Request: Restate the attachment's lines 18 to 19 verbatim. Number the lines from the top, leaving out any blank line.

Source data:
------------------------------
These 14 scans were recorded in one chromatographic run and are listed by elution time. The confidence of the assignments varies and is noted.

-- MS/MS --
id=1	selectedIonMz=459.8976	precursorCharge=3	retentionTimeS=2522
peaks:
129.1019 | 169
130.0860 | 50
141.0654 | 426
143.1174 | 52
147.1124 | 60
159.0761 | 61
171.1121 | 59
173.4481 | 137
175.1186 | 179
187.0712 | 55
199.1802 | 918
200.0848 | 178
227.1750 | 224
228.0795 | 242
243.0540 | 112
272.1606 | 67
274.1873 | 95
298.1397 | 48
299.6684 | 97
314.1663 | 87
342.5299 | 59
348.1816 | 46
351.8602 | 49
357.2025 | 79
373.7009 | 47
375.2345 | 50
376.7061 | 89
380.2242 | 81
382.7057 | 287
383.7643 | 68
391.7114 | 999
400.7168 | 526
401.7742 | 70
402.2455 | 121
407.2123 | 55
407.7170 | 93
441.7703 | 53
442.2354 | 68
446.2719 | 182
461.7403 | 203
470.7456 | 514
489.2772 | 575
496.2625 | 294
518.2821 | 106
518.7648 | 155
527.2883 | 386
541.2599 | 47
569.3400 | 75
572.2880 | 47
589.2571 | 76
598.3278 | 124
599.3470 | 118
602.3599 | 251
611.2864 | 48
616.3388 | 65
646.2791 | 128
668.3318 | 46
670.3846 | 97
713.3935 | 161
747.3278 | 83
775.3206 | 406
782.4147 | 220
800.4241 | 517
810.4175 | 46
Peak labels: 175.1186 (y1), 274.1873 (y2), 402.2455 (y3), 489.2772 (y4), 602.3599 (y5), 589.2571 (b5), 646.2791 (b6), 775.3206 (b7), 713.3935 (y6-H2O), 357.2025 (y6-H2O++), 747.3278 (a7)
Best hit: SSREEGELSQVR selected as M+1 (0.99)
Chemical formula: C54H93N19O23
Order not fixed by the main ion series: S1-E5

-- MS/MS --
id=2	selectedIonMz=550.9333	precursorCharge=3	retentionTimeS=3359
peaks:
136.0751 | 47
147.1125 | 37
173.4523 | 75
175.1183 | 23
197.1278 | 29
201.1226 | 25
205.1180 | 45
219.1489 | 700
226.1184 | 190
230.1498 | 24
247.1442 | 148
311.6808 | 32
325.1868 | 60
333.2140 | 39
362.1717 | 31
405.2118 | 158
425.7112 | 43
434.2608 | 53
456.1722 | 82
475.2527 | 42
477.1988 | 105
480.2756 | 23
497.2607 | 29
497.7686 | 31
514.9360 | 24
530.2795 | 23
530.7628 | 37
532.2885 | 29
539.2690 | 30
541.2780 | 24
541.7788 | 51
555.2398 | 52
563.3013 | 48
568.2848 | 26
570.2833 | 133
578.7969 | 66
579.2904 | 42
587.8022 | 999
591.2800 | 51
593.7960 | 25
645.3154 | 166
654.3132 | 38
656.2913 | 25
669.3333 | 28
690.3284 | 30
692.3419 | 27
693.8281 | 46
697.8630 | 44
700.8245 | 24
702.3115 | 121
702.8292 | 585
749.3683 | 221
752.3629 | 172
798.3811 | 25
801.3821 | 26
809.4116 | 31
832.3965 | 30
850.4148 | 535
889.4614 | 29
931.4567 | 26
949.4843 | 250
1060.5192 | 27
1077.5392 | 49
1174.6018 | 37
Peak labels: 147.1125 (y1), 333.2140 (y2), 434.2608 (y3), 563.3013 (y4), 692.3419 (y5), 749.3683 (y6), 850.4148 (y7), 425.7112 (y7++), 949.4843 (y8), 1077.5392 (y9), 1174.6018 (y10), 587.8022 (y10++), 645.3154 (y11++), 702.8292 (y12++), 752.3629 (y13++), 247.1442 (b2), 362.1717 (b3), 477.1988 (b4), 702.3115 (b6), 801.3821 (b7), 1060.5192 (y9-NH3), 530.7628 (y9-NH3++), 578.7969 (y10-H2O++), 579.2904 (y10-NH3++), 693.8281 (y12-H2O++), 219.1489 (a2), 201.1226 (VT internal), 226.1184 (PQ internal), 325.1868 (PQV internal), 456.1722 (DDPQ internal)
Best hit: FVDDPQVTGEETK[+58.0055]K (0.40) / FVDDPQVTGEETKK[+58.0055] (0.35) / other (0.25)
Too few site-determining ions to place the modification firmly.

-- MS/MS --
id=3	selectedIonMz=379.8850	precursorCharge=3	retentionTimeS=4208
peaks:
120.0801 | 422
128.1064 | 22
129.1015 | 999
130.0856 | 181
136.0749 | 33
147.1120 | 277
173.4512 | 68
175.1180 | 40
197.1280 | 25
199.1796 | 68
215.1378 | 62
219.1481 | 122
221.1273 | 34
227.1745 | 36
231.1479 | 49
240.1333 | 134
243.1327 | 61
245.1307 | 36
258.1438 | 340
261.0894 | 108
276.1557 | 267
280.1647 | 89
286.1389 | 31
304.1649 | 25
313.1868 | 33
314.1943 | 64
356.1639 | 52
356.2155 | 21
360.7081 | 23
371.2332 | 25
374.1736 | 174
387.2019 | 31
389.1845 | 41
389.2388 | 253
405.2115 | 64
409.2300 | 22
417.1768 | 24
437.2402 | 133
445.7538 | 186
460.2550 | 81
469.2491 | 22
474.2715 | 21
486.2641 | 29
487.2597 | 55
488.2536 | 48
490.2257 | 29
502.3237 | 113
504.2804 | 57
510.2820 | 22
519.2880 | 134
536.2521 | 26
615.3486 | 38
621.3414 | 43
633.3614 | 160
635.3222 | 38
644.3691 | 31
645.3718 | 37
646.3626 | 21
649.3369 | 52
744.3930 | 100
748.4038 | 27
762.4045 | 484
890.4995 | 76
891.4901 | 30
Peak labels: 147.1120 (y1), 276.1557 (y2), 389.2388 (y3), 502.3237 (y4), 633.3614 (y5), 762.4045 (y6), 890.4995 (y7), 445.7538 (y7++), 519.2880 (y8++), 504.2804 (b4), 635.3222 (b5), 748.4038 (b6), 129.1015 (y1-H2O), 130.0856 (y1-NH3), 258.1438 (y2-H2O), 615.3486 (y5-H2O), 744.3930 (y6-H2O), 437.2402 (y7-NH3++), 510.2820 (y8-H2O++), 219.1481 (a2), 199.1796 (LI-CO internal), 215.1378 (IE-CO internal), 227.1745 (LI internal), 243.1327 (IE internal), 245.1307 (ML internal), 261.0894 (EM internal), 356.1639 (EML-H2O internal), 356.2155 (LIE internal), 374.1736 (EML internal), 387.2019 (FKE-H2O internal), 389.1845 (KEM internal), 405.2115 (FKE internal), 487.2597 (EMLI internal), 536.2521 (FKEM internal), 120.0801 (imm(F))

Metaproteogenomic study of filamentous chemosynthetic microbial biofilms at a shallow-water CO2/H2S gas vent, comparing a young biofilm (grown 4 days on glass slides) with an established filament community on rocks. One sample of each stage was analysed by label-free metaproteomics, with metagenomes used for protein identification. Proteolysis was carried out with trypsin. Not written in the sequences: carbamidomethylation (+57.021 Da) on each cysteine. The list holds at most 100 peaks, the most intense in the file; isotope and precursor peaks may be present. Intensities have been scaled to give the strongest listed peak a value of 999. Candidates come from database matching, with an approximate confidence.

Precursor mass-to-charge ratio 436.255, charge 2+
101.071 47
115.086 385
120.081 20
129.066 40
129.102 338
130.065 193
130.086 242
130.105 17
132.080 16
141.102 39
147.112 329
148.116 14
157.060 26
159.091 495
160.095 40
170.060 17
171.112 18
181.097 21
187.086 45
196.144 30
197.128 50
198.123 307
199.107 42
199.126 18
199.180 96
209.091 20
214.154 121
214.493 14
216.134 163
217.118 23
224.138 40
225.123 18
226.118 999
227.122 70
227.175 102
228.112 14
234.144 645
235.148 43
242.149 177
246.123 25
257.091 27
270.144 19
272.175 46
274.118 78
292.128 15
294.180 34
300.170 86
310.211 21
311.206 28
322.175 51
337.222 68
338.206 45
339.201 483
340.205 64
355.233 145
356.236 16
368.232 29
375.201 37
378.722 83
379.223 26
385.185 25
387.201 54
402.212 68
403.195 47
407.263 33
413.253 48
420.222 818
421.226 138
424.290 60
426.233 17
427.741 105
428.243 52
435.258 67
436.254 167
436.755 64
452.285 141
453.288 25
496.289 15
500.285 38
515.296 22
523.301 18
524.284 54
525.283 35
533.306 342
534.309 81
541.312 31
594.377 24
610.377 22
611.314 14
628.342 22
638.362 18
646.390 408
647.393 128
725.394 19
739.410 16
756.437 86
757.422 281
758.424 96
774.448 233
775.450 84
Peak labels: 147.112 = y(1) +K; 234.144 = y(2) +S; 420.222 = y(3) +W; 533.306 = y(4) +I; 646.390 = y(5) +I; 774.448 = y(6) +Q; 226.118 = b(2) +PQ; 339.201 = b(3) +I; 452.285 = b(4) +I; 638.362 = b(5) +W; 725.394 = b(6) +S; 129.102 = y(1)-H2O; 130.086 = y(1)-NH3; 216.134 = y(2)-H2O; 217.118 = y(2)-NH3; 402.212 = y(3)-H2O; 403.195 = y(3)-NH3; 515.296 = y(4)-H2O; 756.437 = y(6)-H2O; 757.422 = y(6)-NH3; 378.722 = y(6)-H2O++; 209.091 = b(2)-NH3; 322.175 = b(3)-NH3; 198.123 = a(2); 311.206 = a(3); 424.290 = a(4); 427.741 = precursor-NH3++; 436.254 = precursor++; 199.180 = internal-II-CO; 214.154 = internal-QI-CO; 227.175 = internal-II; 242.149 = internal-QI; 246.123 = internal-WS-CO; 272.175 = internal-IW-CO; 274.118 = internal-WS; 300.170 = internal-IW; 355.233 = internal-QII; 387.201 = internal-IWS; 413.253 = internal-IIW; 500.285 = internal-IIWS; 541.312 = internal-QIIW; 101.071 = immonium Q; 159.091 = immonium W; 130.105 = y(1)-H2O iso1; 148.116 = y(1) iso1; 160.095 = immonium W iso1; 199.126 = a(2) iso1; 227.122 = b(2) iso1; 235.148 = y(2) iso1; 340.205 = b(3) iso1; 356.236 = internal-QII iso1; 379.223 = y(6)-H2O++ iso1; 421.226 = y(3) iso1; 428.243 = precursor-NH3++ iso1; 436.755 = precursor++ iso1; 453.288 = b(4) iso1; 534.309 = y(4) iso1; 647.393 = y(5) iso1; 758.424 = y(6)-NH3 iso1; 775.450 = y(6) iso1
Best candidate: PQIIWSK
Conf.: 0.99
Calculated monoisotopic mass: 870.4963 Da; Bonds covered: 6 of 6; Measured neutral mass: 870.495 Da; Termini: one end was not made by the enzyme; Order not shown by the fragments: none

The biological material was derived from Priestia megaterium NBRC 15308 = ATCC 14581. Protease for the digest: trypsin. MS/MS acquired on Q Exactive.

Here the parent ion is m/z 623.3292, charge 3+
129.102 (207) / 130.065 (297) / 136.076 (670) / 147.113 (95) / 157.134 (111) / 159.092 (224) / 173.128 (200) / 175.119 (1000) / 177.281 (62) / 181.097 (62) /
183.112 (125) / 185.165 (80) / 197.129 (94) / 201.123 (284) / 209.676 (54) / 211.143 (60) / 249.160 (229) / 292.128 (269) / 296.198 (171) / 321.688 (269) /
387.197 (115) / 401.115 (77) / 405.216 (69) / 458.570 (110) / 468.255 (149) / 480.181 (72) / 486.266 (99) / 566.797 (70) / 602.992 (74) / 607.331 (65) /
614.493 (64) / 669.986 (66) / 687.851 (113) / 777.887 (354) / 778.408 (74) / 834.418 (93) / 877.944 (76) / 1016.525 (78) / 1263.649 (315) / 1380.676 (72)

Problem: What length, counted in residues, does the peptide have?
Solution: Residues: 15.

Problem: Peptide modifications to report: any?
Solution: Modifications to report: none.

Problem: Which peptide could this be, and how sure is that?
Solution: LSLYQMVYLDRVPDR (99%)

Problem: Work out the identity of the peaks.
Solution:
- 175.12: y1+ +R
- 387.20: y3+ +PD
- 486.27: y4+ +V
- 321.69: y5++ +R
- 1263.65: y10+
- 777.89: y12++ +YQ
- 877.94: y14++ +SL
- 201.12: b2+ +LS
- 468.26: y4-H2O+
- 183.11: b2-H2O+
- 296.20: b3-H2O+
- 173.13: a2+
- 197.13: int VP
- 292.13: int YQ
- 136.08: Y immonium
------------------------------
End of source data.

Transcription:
228.0795 | 242
243.0540 | 112